A Touch of Death by Rebecca Crunden

Welcome to my stop in A Touch of Death book tour, if you want to check out the rest of the tour, I will link the tour schedule for you here. Thank you so much to Terminal Tours for including me in this tour, and the author Rebecca Crunden for my review copy.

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Title: A Touch of Death
Author: Rebecca Crunden
Publisher: Self-Published
Audience: Adult
Genre: Dystopian

Rating: ⭐️⭐️⭐️

A thousand years in the future, the last of humanity live inside the walls of the totalitarian Kingdom of Cutta. The rich live in Anais, the capital city of Cutta, sheltered from the famine and disease which ravage the rest of the Kingdom. Yet riches and power only go so far, and even Anaitians can be executed. It is only by the will of the King that Nate Anteros, son of the King’s favourite, is spared from the gallows after openly dissenting. But when he’s released from prison, Nate disappears.
A stark contrast, Catherine Taenia has spent her entire life comfortable and content. The daughter of the King’s Hangman and in love with Thom, Nate’s younger brother, her life has always been easy, ordered and comfortable. That is, where it doesn’t concern Nate. His actions sullied not only his future, but theirs. And unlike Thom, Catherine has never forgiven him.
Two years pass without a word, and then one night Nate returns. But things with Nate are never simple, and when one wrong move turns their lives upside down, the only thing left to do is run where the King’s guards cannot find them – the Outlands. Those wild, untamed lands which stretch around the great walls of the Kingdom, filled with mutants and rabids.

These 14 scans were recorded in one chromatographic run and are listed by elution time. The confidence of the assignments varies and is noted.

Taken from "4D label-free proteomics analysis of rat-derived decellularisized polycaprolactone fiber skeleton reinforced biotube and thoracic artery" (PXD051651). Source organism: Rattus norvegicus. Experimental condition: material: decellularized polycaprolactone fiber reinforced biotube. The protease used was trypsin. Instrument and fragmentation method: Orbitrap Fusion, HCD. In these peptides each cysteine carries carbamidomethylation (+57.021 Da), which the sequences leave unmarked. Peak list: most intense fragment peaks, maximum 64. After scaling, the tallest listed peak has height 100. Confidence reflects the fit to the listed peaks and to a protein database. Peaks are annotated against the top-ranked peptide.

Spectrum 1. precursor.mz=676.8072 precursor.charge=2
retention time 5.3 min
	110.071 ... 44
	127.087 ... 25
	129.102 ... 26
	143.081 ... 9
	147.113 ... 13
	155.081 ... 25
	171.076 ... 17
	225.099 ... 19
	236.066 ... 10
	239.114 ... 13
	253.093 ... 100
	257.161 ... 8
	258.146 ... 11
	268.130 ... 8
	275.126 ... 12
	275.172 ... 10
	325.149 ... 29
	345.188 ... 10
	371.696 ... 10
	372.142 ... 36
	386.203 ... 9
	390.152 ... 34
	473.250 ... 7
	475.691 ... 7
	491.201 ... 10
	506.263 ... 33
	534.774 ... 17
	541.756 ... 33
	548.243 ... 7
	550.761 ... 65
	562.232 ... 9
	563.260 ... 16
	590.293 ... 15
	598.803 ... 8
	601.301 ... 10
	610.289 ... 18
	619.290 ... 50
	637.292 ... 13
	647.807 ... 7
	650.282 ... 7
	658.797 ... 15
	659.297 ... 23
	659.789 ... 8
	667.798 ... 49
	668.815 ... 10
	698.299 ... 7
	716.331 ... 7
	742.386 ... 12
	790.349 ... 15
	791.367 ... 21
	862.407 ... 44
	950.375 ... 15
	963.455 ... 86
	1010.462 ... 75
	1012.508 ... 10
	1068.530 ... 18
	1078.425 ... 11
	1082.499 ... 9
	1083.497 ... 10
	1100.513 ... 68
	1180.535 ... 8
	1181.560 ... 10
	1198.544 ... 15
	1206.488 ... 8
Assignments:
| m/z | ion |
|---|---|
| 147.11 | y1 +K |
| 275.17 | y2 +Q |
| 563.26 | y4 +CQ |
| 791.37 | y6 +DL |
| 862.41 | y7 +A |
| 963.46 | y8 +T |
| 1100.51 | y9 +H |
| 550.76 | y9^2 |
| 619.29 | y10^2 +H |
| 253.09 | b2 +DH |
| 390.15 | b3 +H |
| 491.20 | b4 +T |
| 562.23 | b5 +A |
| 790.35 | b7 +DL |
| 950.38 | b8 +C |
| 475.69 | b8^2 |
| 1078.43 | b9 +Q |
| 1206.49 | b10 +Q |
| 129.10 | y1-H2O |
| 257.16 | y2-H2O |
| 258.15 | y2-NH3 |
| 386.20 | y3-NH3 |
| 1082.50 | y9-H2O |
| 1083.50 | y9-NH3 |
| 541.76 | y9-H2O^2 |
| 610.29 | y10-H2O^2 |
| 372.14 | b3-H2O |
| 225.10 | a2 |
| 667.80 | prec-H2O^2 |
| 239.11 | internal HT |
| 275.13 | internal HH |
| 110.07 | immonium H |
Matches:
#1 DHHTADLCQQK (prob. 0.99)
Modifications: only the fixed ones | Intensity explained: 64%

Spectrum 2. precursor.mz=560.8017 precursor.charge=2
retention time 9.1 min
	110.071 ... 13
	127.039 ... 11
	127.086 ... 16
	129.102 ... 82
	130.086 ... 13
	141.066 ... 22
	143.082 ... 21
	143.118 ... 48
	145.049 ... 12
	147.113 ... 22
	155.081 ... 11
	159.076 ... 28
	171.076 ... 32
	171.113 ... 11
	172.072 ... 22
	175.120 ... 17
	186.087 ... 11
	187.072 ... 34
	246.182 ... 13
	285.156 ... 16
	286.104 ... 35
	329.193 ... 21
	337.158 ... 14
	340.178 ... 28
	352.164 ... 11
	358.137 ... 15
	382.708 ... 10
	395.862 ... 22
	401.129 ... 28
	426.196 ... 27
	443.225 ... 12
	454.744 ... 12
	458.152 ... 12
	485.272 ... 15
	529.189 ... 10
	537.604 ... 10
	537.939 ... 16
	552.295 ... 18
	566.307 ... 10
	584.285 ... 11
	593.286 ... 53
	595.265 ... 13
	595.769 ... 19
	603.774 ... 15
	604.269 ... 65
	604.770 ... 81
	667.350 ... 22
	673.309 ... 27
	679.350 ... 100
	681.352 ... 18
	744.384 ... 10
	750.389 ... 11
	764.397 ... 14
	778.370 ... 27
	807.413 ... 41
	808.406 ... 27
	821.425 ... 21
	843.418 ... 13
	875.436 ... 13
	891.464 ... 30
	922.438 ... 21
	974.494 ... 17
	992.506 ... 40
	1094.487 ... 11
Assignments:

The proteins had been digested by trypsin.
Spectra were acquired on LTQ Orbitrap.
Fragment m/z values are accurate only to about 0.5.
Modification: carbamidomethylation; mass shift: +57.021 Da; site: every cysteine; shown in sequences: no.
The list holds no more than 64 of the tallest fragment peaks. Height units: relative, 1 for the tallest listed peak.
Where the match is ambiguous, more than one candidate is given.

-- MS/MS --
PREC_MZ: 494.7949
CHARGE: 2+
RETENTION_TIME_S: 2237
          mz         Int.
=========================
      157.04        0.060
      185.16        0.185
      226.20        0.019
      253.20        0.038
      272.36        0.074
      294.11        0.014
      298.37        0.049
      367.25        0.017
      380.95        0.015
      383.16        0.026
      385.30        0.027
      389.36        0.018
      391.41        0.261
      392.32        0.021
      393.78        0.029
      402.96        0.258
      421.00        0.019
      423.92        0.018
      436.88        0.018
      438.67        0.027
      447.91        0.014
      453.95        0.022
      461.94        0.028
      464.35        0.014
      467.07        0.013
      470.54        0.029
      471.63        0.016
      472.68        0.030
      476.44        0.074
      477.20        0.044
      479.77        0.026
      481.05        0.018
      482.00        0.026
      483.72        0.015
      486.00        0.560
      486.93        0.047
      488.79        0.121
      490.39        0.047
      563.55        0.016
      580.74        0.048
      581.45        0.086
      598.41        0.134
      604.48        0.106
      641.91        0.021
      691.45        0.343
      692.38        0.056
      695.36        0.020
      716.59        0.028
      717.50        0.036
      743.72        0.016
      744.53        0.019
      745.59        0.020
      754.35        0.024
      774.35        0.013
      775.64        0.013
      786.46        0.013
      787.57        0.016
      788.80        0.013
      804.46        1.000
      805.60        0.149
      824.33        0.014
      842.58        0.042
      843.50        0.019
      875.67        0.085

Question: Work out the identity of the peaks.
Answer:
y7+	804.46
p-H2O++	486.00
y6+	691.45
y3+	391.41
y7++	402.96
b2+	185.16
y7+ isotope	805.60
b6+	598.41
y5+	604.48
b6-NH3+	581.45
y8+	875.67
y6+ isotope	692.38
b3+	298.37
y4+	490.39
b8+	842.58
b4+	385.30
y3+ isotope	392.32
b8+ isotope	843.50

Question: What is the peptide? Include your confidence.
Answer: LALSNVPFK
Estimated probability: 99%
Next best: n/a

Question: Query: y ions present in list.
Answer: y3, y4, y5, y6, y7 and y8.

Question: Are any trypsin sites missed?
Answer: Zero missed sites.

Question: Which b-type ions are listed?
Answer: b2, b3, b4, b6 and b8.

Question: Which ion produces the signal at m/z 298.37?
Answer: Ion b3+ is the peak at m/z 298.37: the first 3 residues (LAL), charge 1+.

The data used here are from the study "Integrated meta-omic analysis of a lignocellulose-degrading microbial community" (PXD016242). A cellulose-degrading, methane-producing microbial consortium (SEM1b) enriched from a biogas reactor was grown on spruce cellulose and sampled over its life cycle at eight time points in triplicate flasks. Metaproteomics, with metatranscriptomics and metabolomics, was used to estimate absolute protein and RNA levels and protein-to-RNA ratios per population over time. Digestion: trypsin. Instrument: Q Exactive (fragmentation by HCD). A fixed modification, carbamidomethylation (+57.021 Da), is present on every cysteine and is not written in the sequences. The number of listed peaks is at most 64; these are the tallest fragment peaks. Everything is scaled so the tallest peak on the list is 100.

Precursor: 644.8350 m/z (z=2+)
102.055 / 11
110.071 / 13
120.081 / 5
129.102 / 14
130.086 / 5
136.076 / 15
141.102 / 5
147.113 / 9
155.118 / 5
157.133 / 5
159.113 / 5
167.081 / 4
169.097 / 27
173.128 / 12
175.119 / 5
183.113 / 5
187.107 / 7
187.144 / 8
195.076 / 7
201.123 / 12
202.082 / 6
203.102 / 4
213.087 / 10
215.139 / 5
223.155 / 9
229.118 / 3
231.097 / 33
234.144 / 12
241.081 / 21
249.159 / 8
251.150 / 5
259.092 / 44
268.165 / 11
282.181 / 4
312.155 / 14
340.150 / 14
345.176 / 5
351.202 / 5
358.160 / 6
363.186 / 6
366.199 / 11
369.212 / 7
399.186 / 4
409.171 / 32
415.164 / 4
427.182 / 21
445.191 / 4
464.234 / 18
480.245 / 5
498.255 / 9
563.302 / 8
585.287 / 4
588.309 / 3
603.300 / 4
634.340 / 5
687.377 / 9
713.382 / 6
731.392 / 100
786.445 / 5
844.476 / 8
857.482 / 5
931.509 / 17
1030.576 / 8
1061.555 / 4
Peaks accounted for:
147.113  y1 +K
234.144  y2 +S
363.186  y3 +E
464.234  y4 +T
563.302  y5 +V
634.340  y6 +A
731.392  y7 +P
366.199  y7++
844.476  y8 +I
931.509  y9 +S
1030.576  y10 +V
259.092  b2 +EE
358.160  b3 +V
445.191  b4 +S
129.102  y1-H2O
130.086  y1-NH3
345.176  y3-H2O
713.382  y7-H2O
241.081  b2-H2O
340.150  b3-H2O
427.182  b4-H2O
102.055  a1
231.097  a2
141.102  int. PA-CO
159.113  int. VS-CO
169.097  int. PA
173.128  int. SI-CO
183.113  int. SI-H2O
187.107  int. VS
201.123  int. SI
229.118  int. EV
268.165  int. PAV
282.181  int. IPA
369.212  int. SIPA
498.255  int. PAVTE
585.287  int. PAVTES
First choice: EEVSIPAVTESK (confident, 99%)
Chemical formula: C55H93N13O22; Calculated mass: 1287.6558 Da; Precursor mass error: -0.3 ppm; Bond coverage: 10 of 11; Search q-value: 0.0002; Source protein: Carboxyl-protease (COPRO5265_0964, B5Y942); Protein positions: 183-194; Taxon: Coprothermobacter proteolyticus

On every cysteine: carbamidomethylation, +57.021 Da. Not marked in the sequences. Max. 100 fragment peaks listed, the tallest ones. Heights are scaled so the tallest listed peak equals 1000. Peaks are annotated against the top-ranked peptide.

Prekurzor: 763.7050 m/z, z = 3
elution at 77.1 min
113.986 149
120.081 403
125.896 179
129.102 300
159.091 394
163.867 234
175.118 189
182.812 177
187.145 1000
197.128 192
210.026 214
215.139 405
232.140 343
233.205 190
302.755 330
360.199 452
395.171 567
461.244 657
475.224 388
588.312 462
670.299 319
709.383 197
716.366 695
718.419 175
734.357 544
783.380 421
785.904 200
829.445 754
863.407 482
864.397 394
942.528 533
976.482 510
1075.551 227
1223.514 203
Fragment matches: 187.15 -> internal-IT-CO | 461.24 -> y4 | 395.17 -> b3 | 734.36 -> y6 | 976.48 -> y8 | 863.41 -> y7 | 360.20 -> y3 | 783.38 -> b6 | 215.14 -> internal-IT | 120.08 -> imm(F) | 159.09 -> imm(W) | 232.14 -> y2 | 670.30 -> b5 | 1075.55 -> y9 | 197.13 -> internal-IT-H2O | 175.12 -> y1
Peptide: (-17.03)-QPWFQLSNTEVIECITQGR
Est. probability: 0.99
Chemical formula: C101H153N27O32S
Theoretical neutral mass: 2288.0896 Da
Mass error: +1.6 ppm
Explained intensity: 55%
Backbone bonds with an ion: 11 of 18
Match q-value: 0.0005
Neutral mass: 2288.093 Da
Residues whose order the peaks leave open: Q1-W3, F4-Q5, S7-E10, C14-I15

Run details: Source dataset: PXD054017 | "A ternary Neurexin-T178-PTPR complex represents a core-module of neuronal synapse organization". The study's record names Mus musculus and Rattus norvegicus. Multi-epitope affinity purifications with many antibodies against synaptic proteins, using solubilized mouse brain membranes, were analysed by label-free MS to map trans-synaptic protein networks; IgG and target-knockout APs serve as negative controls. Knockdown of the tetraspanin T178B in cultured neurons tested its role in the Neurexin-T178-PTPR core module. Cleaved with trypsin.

Goodreads, Amazon

It took me a little bit of time to collate my thoughts about this book because I had many conflicting opinions. I wasn’t sure whether it would come out as a three or four star book, in the end, it came out as a high three star which I think reflects my reading experience. While I liked A Touch of Death, I did have a couple of issues that did detract from my reading experience, but I did still enjoy my time reading this book.

My favourite part of A Touch of Death was the characters; I felt really connected to them, which I don’t always feel with a whole cast of characters. I liked Catherine as the main character and the journey that she goes on throughout the book, and I feel like she was fully developed and learnt the amount of strength that she has. I also loved the relationship that she had with Nate, which I wasn’t expecting. When their relationship first started, I was confused because of the circumstances, but the more I got into the book, the more we saw of their banter and attraction. And eventually, I really liked their relationship; I only wish we could have seen more.

While I liked the world building that occurred in A Touch of Death, I wanted more of it. While we were visiting all of these different places, I felt that I wanted more descriptions about them as they all seemed to blur into one in my mind. Rebecca Crunden does have a map on her website which does help with this, I will link it here for anyone interested. I would have also loved some more background into before and what led the whole population to have to go underground. I believe that this would have created more of an atmosphere for me, which is something that I love from my dystopian books. I still have no grasp of what a mutant is, even though that is a central part of the plot. So I feel a bit more explanation was necessary for me to completely grasp the plot.

Another thing that I liked was Rebecca Crunden’s writing style; she had just the right balance between descriptions and conversations, which meant that the pacing was just right. If that balance wasn’t there, the book would have been too fast-paced to understand what was going on.

Overall, I did enjoy my time reading A Touch of Death, especially as it has been a long time since I have read a dystopian novel. I think if you love dystopian fiction, I would recommend giving this book a go. If you do, make sure to push through the first 25% as it can be quite confusing, but that does clear up later in the book.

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